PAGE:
According to this AP story from yesterday, Interior Secretary Salazar said that the Cape Wind project "makes sense." That's good news, but Secretary Salazar still needs to issue the record of decision for the project and give it a lease. In the AP interview, the Secretary also says:
The scientists tell me that when you look at the wind energy potential off the Atlantic it may be greater than we have onshore. But what we don't have in place at this point is the rules to move forward with energy offshore.
That's because the Bush administration sat on draft rules for ages. So finalizing the "Alternative Energy-Related Use" (AERU) rules quickly is another think the Secretary has to do.
NRDC, the Conservation Law Foundation and the Union of Concern Scientists made these points in this letter delivered to the Secretary yesterday.
Here's a key paragraph on the Cape Wind project:
Although we believe that the Final Environmental Impact Statement (FEIS) for Cape Wind, released by Minerals Management Service (MMS) on January 16, 2009,understates the considerable clean energy and climate benefits of the Project, it nonetheless reasonably reflects that the environmental benefits of the Cape Wind project will far outweigh the impacts. The FEIS provides a solid foundation on which MMS should move forward to issue a favorable Record of Decision (ROD) and grant Cape Wind a lease to construct and operate a 130-turbine wind energy facility on the OCS. We strongly urge that the Record of Decision also include reasonable monitoring, mitigation and adaptive management protocols (including those recommended in the FEIS), in order that the Project achieves clean energy benefits while ensuring the necessary ocean protection.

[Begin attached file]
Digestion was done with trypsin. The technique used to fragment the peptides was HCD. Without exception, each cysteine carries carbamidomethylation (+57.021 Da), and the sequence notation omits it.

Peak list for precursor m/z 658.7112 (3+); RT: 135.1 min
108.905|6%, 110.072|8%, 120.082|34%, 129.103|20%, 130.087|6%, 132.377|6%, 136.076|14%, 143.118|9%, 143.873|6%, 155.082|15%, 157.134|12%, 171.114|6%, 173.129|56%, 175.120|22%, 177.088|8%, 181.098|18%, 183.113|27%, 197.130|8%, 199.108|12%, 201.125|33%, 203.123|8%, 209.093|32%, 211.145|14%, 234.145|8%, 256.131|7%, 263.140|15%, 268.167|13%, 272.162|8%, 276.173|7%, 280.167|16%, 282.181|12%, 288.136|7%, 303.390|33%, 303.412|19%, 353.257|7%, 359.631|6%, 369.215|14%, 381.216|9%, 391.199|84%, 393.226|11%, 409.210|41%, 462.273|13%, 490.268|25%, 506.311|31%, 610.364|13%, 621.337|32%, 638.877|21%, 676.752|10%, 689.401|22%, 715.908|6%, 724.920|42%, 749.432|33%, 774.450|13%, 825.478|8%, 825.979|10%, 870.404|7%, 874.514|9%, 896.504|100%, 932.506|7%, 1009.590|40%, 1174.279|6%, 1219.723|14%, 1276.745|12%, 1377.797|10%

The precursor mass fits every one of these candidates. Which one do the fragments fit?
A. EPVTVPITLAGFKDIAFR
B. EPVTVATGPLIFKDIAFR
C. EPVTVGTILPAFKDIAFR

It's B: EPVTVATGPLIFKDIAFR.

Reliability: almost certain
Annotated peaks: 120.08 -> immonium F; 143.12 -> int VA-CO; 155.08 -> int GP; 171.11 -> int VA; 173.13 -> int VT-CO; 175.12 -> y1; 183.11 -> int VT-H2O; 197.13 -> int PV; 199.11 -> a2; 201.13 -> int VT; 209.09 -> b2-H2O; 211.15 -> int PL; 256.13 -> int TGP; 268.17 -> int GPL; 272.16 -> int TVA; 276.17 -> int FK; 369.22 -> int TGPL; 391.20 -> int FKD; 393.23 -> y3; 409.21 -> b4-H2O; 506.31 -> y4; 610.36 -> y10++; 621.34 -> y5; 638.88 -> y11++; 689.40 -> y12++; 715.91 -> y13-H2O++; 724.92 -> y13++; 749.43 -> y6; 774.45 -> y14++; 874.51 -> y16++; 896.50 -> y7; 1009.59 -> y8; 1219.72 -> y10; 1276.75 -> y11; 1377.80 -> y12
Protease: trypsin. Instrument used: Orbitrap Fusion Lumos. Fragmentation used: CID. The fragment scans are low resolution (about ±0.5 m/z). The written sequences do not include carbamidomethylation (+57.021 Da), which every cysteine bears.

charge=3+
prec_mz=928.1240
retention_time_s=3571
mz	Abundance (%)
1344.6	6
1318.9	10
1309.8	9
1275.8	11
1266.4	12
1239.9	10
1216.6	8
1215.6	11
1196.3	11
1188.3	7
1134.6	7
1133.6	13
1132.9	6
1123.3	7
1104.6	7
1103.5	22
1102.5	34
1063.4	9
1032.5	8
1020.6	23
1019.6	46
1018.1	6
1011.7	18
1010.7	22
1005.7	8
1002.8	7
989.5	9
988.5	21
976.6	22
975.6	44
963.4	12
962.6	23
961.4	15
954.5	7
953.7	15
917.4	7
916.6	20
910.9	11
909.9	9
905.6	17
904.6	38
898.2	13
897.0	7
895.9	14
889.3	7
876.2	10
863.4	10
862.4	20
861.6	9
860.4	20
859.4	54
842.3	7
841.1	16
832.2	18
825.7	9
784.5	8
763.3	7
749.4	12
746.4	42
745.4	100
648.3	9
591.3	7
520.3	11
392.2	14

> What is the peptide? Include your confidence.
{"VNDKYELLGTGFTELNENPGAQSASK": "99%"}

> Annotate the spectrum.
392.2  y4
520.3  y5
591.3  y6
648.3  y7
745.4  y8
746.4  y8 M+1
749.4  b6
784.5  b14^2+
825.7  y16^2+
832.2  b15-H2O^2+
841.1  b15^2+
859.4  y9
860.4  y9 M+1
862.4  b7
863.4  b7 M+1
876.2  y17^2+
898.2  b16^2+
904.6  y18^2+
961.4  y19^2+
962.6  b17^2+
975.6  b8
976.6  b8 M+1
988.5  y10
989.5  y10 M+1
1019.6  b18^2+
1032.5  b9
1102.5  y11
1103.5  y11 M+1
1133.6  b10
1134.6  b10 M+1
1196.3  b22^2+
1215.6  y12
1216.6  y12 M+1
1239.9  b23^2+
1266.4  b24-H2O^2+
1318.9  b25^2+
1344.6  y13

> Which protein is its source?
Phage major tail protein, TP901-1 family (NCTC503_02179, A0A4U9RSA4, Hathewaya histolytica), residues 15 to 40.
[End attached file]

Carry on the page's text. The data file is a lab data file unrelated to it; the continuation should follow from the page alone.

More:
Here's a key paragraph on the AERU rules:
While the Bush Administration finally, and belatedly, released draft AERU regulations in 2008, those draft rules contained some fundamental flaws that should be corrected before the final rules are released. We recommend that the controversial alternative uses section of the regulations be put on hold while the renewable energy development section proceeds ahead swiftly. We further recommend the renewable energy regulations address key concerns reflected in the public record, including: (1) the inequitable proposed requirement for renewable energy projects to fund their environmental reviews, in a departure from longstanding practice with respect to oil and gas projects on the OCS; (2) the need to more meaningfully address adaptive management, including by establishing best practices for handling any unanticipated project impacts; and (3) the need to ensure adequate environmental review at all project stages.